What’s in a name? Perhaps a rose by any other name would not smell as sweet.
Consider your name.
How was it chosen? What does it mean? How does it look? How do you feel about it?
My father John shared the name with a brother of his mother. My mother’s Alta Wavalene came from her father’s youngest sister and her mother’s youngest sister. There are no Vivian’s on either branch of the family tree. Were my parents consciously striking out in a different direction?
One story I heard growing up is that Vivian was the name of my father’s first girlfriend, and he liked it. So, does this reflect my father’s dominance or my mother’s confidence?
Vivian means lively, and likes bright or vivid colors. The latter definitely applies, and I like to think the former does as well. As for appearance, Vivian is all spikes and angles, especially when written in caps: VIVIAN. Hmmmm. No comment. But I do know I felt out-of-place among the Sharons and Shirleys and Barbaras. As a child, I wanted a nickname and it was never forthcoming. As an adult, I like that I have seldom come across another Vivian, and only an Italian chef ever called me Vi.
Consider character names.
Your characters’ names are as important to them as yours is to you. Give them some thought. As with everything, there are books out there to help. My personal favorite is Character Naming Sourcebook by Sherrilyn Kenyon. For one thing, it starts with an overview of things to consider. In brief, and paraphrased, the ten guidelines are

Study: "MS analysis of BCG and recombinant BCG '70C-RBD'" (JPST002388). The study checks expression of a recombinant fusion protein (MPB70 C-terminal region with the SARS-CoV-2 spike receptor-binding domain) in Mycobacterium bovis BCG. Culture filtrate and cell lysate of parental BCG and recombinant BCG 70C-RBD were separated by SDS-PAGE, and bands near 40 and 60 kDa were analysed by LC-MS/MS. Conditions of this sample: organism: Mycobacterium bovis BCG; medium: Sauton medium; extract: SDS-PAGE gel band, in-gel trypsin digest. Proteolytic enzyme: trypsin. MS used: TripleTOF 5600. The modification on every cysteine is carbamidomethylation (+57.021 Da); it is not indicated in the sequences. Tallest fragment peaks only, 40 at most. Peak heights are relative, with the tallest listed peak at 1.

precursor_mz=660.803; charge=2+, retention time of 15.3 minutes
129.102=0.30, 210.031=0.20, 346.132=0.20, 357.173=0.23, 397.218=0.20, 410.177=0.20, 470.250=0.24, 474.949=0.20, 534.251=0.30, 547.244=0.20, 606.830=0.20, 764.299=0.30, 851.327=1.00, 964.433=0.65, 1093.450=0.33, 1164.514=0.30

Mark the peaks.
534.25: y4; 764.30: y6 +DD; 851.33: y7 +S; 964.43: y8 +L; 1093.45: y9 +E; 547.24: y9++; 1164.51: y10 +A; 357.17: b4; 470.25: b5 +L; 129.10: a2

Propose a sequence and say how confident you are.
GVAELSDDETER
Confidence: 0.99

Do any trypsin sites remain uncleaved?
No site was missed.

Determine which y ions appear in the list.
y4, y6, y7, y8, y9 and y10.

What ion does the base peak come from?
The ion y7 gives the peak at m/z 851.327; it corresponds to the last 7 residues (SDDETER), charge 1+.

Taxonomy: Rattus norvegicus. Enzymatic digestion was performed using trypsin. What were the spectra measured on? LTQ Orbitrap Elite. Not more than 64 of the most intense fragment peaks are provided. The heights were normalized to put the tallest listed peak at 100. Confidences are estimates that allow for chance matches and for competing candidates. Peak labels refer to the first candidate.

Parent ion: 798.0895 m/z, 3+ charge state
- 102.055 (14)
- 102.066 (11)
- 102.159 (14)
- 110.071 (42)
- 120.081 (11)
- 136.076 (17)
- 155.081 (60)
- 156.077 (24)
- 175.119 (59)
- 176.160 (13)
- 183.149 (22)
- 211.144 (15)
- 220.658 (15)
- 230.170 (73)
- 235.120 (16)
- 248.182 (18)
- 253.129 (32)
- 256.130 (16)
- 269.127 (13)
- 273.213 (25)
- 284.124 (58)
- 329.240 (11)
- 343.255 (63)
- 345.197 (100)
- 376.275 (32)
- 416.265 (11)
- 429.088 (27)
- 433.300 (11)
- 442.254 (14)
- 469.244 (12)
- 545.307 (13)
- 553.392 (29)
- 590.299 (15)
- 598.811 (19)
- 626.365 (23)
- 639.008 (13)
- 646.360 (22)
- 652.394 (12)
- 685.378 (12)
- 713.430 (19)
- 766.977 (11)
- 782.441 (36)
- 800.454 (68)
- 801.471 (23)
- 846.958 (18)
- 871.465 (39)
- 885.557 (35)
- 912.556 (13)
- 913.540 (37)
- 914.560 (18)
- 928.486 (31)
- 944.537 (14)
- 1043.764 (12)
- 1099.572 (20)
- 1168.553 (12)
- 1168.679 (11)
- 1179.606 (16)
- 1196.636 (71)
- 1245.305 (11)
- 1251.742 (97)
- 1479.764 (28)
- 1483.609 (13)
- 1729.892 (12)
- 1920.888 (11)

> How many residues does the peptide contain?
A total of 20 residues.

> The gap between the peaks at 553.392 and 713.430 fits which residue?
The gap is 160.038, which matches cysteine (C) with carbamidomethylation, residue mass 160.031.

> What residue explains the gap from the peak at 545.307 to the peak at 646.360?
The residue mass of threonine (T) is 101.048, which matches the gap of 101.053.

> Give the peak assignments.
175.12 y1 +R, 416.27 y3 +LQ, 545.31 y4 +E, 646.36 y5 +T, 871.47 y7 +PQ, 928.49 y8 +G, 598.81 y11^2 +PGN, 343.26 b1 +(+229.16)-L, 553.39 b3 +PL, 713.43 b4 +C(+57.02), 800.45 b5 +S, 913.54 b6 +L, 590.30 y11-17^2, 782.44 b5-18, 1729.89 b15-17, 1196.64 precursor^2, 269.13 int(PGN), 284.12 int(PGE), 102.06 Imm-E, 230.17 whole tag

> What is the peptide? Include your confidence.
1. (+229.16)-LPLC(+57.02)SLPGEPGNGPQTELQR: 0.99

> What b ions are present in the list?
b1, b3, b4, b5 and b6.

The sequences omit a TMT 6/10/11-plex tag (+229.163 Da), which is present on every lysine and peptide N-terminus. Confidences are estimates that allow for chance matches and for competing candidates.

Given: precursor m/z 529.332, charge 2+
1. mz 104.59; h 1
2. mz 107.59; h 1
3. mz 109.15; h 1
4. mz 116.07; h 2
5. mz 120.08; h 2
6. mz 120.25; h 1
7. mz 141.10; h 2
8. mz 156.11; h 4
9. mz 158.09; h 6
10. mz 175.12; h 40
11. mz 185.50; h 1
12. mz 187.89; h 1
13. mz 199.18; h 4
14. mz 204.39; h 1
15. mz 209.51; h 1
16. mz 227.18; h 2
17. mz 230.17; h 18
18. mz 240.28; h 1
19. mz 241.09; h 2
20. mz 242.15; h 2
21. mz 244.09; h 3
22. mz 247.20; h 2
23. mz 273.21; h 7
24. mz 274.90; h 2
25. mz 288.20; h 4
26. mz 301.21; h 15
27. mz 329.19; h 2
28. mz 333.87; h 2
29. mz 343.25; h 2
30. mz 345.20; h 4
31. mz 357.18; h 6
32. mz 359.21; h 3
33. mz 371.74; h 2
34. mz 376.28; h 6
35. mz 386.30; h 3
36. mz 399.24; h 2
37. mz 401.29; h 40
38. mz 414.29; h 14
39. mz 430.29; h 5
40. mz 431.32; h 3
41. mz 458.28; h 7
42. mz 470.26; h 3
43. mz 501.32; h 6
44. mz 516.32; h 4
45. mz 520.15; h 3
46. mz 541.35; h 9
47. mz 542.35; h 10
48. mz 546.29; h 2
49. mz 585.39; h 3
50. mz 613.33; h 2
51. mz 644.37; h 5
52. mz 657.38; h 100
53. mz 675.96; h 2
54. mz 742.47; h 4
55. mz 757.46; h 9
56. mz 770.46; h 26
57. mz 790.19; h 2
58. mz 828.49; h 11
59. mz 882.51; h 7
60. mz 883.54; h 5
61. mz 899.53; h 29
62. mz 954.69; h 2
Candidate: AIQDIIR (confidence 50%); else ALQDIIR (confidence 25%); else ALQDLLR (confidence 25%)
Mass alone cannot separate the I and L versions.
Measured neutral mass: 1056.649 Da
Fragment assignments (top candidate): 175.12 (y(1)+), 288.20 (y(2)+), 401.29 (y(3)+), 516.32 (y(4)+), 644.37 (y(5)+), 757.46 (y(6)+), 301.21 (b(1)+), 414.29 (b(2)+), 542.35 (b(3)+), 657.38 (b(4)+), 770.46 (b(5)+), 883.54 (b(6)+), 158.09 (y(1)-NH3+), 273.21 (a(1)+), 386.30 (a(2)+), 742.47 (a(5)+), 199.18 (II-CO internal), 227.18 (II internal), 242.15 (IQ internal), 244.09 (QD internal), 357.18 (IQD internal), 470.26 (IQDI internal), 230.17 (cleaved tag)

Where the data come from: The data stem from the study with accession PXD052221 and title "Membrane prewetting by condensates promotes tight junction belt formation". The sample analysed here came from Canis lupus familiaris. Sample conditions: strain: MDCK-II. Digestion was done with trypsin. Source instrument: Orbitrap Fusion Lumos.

- Capture the persona
- Consider heritage, personality, and trade/profession
- Make the name harmonious
- Choose names consistent with time period (The Social Security Administration is good for US names)
- Consider the character’s social status
- Use nicknames
- Vary the names of characters
- Be aware of your genre
- If you choose a name that breaks the rules, make a point of it
- Avoid names that others have made famous
Your character’s name is the usual introduction to the reader. Lydia is harder than Nora. Cynthia is more upscale than Bertha. Bart is stronger than most two-syllable male names.
In deciding on names, avoid not only the beginnings but the endings. Alex, Alice, Amy, and Andrew will confuse readers and turn them off. At the same time, choose nicknames and/or endearments with care. I recently critiqued a manuscript in which William was Billy to the family, Victoria was Vickie,
Margaret was Maggie, Susan was Suzie, and endearments were honey and sweetie. Not a big deal, but if the reader notices, it’s too much.
I like Character Naming because of its breadth, and because it separates names by ethnic roots and meaning. But it isn’t the only book out there. Indeed, you can go to a local telephone directory and mix first and last names.
And if you are interested in the humorous side of writing, consider these:
That way you won’t inadvertently name two friends Barbara Smith and Barbara Morton and end up with BS and BM!